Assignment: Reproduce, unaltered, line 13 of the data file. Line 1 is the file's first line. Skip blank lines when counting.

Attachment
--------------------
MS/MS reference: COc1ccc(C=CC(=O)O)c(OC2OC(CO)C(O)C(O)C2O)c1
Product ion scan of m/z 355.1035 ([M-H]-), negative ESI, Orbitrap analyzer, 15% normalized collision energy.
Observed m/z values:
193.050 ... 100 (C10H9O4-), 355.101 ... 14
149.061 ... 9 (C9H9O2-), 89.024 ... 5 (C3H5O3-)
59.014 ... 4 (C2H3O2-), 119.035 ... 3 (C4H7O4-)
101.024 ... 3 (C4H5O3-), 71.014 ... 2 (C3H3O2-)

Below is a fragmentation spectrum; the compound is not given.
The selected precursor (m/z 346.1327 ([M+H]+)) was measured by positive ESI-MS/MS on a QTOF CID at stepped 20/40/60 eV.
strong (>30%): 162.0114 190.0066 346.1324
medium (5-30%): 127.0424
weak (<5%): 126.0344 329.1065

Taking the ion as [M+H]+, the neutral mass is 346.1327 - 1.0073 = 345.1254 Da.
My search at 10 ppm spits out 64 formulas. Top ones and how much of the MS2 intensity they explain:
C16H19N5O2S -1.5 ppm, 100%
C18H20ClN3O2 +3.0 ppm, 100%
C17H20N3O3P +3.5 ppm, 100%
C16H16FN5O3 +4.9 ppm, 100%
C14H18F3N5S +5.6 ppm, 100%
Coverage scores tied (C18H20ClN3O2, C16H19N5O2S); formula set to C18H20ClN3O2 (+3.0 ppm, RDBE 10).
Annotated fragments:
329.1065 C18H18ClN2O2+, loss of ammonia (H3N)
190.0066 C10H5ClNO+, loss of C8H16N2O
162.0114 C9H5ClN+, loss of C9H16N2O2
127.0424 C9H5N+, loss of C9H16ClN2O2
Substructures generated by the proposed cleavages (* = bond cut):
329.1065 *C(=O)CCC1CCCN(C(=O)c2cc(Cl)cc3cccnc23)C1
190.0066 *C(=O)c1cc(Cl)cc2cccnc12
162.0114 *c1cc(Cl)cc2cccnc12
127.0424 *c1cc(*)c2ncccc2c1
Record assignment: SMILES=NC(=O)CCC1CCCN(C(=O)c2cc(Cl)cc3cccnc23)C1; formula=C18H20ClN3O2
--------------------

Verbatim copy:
Taking the ion as [M+H]+, the neutral mass is 346.1327 - 1.0073 = 345.1254 Da.